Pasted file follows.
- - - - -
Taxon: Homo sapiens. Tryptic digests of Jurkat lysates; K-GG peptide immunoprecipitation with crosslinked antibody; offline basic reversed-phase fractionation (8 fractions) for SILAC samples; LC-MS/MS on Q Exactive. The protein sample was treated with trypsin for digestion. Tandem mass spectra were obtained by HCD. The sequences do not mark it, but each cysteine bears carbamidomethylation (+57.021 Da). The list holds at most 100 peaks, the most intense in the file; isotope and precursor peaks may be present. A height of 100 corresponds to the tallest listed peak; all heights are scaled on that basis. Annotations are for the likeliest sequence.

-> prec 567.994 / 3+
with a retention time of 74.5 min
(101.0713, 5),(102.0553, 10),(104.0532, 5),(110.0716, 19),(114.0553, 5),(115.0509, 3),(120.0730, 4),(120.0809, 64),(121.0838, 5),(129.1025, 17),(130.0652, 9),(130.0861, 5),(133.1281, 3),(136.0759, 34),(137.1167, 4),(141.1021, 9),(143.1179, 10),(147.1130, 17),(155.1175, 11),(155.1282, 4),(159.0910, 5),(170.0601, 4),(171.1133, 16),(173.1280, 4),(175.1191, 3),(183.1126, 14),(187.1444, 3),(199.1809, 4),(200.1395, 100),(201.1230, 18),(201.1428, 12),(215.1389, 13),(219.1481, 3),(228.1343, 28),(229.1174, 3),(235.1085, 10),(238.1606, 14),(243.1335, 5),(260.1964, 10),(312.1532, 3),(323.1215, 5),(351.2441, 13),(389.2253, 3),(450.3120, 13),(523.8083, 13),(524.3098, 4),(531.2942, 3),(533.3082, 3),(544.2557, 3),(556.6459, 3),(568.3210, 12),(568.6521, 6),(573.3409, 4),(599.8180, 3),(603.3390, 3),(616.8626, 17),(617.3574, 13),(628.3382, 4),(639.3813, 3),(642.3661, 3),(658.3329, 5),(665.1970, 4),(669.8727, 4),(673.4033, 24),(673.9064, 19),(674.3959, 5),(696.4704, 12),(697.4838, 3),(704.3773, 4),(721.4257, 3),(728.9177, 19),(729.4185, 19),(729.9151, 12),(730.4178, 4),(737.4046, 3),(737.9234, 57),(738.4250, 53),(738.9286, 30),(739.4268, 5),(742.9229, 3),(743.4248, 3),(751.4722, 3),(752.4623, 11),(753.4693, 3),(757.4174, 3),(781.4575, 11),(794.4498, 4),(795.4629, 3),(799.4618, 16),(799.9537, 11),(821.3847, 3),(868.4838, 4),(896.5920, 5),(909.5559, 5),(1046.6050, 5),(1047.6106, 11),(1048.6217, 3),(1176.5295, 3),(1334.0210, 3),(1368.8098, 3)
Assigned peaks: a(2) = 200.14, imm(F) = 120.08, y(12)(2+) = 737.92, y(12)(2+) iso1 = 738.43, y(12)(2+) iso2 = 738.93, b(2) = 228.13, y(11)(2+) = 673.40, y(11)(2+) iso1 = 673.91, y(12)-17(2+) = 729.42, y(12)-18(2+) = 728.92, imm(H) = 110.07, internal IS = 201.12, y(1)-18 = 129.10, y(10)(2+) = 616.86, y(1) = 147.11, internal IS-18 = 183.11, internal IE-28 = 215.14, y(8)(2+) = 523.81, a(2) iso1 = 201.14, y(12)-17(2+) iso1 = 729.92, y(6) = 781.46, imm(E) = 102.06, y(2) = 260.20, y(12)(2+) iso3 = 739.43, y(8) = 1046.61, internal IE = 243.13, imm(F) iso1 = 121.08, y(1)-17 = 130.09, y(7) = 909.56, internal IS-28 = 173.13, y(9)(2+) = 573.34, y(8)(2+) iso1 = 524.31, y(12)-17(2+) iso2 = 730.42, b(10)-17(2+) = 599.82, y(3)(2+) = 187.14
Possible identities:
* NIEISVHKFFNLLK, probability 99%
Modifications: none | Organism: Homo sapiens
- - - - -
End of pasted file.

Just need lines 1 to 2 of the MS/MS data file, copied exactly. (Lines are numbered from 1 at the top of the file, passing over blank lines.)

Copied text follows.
Taxon: Homo sapiens. Tryptic digests of Jurkat lysates; K-GG peptide immunoprecipitation with crosslinked antibody; offline basic reversed-phase fractionation (8 fractions) for SILAC samples; LC-MS/MS on Q Exactive. The protein sample was treated with trypsin for digestion. Tandem mass spectra were obtained by HCD. The sequences do not mark it, but each cysteine bears carbamidomethylation (+57.021 Da). The list holds at most 100 peaks, the most intense in the file; isotope and precursor peaks may be present. A height of 100 corresponds to the tallest listed peak; all heights are scaled on that basis. Annotations are for the likeliest sequence.

-> prec 567.994 / 3+